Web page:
Ness’ focus on taking down the Torso Killer stems from resultant insecurities, and his separate marriage issues stoke the flame of frustration he’s experiencing while working for the city. The outcome of this entire story is the perfect encapsulation of Ness’ character, in that he was too focused on what was in front of him instead of paying attention to the things that mattered, like his wife or his campaign to rid Cleveland of corruption. This is all so deftly handled by Bendis and Andreyko, whose depiction of side characters keeps the story from being an overly dark affair. Walter Myrlo and Sam Simon are the two detectives on the case, and their friendship is more or less the heart of this story. Their conversations together are trademark Bendis dialogue—snappy and witty—which works very well here.
The artwork by Bendis himself, however, is what really made this book stand out to me. Bendis handled every aspect of the art, from the pencils to the lettering. With Bendis in total control of the way the story unfolds, there are some impressively unconventional pages to be found here. Most of the time he operates with a basic double page structure, but he goes on to leave much of the top half of the right page completely dark while the final series of panels on the left page continues onto the next. One page early in the comic operated like this, and I found that to be such a bold and inventive way of highlighting tension and drama. This style of page layout achieves an intensive focus on the moment.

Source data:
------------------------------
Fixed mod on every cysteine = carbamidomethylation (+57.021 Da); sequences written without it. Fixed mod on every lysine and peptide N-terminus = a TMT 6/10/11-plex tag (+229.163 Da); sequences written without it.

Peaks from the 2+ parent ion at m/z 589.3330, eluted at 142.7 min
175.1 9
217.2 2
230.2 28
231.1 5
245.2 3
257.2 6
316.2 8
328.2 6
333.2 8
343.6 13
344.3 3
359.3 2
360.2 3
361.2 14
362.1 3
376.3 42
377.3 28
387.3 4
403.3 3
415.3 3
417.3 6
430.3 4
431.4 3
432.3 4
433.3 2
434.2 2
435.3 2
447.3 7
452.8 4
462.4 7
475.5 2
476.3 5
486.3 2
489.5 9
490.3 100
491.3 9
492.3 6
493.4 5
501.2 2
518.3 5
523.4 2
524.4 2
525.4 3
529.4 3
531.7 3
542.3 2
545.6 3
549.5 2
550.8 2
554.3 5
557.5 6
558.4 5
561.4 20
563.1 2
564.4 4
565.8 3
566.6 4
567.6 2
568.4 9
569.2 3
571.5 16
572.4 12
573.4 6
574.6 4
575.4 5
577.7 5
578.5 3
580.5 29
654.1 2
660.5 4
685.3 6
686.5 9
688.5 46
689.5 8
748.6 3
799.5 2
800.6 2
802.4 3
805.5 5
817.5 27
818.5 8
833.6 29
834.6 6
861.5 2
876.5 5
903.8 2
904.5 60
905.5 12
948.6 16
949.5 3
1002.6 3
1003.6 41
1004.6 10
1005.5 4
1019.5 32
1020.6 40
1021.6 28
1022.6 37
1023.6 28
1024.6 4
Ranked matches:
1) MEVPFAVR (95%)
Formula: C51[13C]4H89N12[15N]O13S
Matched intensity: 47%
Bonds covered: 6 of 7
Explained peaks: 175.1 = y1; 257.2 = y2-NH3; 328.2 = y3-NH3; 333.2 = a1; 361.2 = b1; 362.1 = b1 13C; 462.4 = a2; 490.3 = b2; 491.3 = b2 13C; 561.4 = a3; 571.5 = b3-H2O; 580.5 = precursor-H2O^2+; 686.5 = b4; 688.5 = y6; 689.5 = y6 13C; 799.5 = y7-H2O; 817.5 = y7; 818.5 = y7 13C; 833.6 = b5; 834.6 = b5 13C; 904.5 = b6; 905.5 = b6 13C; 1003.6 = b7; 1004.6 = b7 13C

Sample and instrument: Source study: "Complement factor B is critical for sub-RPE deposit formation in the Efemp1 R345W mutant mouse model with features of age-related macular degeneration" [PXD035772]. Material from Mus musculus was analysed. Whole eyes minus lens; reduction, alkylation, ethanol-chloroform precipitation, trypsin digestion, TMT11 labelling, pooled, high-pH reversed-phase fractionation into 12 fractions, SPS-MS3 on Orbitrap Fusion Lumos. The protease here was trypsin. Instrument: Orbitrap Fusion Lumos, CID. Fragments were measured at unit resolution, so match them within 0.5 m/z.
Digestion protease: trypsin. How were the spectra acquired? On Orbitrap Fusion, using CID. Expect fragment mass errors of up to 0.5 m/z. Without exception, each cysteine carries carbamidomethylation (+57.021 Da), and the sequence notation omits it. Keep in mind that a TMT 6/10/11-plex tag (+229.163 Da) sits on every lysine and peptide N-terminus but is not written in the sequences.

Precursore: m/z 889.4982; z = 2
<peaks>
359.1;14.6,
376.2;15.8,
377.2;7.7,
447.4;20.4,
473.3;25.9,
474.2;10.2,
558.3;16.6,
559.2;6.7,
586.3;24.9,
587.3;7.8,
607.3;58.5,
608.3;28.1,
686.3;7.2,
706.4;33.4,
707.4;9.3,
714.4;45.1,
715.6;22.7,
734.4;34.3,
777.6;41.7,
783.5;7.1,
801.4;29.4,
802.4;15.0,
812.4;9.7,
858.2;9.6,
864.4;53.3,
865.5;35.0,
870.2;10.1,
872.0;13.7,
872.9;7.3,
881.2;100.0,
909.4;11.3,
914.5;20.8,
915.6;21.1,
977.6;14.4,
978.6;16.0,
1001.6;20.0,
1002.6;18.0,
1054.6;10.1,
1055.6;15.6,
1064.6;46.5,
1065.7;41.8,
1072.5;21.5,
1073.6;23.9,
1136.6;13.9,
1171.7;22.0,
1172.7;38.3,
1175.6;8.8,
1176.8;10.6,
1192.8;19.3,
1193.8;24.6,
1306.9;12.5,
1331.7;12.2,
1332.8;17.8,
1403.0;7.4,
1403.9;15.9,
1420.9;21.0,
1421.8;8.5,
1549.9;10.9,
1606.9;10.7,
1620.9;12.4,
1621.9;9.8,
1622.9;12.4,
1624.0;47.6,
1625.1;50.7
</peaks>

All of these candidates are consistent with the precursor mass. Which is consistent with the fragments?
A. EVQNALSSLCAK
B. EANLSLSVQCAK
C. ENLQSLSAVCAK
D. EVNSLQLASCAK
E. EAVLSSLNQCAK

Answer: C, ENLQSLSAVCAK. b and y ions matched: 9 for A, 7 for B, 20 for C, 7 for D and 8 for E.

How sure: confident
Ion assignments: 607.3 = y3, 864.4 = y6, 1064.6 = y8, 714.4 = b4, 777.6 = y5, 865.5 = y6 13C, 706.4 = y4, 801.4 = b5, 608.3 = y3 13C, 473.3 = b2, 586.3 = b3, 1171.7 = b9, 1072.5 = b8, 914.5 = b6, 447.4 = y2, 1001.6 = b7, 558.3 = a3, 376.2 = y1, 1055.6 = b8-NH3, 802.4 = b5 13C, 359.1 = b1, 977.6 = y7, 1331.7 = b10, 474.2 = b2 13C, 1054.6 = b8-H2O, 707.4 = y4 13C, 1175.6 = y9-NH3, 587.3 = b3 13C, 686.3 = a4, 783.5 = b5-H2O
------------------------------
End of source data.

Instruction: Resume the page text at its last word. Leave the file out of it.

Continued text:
I mentioned earlier that the historical detail of the story lent itself to this art, and I attribute this to Bendis including real, historical images in the comic. City blocks to shantytowns to crime scene photos are all interwoven, another bold choice that cemented the realism on display. In filmic terms I’d consider it to be “cinema verité,” French for “real,” or “truthful” cinema. This technique also felt reminiscent of what famed comics artist Jack Kirby did with photo collages later in his life. The first few pages of the comic feature these images, and at first brush I found it to be a bit bizarre, but as I encountered them more I began to appreciate them.